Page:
Alton Brown Is Defending This Restaurant's Menu Prices On Twitter. Here's Why

Culinary personality Alton Brown recently checked in with his myriad of Twitter followers about the future of the famed Grand Central Oyster Bar in New York City, posting in a Tweet, "Is it actually possible that the Grand Central Oyster Bar will never reopen? Anyone have intel on this?"

Have no fear Alton Brown. According to Yelp, the iconic restaurant located within Grand Central Station is only temporarily closed, with a reopening scheduled for October 1, 2021. This is after, as Eater reported, the restaurant attempted to open with limited capacity in October 2020, only to close once more two weeks later. Obviously, with pandemic guidelines being what they are, the amount of people that can flow through or visit Grand Central Station has reduced to a number that couldn't justify the costs for the Oyster Bar to operate. However, with the new date publicly announced on Yelp, it appears one can hope for the establishment's return this Fall.

This is Twitter, though, so a variety of responses came forth with Brown's post. One that he personally took issue with is the person who responded, "Who can afford it besides you?"

While a few commenters piled on their opinions, Alton Brown took it upon himself to respond in this Tweet, saying that the restaurant's menu is very accessible, even though you have to pay market price for lobster (like many restaurants). In fact, as he said, most dishes served are less than $20.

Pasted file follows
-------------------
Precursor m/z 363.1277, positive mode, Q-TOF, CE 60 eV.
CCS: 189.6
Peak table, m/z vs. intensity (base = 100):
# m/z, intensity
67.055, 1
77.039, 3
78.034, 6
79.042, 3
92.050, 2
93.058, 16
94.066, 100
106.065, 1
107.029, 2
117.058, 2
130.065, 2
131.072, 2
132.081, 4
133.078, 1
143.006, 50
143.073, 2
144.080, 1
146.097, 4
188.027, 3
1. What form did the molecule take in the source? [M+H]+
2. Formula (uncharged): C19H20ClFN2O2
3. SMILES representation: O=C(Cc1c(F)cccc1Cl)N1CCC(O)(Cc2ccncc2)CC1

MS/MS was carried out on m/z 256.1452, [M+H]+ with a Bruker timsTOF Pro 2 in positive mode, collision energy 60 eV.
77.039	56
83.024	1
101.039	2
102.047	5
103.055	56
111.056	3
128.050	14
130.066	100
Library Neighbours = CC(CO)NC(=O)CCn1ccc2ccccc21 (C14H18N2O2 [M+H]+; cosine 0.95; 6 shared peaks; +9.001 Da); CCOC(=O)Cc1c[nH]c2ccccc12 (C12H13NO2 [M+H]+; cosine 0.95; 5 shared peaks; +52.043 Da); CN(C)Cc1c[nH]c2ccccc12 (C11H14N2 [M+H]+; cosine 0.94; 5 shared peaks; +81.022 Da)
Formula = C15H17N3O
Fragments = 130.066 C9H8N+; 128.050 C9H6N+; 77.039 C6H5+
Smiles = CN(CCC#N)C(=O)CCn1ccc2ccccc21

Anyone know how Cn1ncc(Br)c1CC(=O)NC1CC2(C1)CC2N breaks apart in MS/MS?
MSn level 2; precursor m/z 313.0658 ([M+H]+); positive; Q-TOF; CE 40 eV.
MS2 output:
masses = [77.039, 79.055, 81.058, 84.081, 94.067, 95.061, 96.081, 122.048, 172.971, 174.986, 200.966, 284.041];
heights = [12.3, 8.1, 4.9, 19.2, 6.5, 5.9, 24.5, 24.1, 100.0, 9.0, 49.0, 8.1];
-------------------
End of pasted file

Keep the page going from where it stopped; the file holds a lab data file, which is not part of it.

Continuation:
The restaurant's menu does appear reasonably priced

A glance at the menu of the Grand Central Oyster Bar, as seen on AllMenus, gives more credence to Alton Brown's position. Indeed, besides the lobster and seafood platters, most dishes served do come to less than $20 before tax. 

Obviously, if you pay for multiple dishes and drinks and count the tip, it will add up. But in general, the prices of this menu are in the same range as most restaurants, especially most quality seafood restaurants. After all, even before aquaculture and sustainability became dominant concepts in the food industry, you couldn't trust cheap seafood. That is one of the points Bourdain made in his break-out New Yorker piece in 1999: A budget seafood dish on Tuesday will consist of old fish that the restaurant failed to flog over the weekend. 

Perhaps calling the Grand Central Oyster Bar "accessible" treads into hyperbole as the minimum wage for American workers has stayed put while the world has grown more expensive — and many people can't afford to eat out regularly. However, the prices Grand Central Oyster Bar charges seem reasonable and accessible to anyone that might want oysters — even if just for a splurge meal.